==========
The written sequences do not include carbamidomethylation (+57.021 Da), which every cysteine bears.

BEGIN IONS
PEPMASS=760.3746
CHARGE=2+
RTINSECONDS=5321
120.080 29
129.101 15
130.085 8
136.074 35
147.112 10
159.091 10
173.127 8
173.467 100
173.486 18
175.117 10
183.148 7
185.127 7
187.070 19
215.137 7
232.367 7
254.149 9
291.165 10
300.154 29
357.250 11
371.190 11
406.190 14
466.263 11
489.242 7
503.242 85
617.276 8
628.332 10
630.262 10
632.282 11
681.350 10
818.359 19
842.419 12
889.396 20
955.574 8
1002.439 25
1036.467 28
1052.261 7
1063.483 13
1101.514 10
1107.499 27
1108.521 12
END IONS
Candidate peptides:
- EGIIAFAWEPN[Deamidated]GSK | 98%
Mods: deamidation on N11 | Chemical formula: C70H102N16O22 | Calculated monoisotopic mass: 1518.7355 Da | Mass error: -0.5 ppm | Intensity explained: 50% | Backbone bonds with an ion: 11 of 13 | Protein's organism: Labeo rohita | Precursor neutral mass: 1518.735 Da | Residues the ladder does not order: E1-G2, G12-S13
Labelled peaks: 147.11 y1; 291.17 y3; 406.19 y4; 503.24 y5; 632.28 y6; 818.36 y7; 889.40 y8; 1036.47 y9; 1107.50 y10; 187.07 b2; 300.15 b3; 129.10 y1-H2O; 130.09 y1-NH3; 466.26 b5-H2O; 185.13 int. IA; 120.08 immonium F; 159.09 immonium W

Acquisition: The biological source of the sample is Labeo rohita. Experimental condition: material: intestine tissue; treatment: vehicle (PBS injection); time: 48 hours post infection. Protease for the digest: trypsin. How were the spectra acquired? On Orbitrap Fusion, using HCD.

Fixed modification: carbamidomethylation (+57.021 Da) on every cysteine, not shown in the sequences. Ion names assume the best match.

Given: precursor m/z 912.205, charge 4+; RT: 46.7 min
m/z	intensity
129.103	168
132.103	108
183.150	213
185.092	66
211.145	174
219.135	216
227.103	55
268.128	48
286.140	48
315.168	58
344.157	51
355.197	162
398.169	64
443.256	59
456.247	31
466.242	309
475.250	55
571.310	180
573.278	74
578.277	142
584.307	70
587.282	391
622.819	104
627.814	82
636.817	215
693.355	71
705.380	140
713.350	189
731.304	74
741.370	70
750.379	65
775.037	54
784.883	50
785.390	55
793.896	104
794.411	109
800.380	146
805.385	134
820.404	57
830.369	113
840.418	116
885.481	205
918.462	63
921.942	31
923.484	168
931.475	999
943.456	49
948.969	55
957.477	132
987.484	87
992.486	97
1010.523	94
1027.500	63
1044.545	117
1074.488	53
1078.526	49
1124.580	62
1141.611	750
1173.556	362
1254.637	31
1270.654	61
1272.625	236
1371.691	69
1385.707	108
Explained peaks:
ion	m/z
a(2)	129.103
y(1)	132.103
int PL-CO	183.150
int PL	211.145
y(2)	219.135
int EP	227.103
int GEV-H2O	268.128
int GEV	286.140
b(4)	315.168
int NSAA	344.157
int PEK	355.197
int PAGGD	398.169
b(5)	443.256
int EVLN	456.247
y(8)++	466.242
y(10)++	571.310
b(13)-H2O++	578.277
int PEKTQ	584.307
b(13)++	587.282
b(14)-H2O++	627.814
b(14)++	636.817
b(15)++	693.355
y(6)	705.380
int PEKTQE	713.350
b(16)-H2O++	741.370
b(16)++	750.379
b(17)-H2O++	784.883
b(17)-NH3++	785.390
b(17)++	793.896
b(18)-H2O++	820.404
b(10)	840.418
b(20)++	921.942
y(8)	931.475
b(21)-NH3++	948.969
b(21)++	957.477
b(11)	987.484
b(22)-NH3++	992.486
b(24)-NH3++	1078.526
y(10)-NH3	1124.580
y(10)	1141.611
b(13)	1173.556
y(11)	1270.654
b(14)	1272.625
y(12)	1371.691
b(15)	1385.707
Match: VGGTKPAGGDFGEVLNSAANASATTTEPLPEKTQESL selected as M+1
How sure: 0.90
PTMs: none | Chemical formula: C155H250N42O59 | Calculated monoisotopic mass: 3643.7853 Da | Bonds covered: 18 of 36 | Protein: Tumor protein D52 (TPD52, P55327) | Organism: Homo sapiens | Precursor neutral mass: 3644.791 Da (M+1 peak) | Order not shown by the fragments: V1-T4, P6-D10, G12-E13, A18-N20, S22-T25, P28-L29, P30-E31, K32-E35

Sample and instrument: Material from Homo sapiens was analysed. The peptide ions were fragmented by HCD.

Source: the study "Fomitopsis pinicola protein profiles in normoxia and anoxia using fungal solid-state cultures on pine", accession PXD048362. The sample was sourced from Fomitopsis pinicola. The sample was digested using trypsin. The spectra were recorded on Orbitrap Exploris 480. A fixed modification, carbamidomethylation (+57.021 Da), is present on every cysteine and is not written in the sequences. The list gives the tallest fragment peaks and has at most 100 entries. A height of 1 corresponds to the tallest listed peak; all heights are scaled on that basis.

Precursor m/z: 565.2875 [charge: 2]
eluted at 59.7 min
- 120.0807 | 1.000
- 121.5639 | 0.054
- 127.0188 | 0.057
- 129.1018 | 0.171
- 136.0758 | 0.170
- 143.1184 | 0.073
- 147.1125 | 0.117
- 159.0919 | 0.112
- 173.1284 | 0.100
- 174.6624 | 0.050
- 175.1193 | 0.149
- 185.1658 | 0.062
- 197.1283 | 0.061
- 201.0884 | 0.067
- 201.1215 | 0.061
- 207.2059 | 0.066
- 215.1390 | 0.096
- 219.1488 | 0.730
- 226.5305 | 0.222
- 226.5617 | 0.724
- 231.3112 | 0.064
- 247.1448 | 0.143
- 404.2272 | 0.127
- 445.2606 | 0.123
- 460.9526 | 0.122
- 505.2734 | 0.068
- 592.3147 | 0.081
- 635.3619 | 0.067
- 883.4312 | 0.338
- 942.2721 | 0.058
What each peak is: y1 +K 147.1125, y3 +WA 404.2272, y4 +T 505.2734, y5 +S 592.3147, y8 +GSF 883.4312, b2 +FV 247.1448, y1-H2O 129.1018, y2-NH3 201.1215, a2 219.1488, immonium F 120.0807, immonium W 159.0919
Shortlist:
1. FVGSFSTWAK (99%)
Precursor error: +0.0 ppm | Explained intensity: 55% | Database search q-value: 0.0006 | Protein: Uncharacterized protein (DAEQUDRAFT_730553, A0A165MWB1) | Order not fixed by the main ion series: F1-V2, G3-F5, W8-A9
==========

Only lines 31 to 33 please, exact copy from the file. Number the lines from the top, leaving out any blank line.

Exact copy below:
628.332 10
630.262 10
632.282 11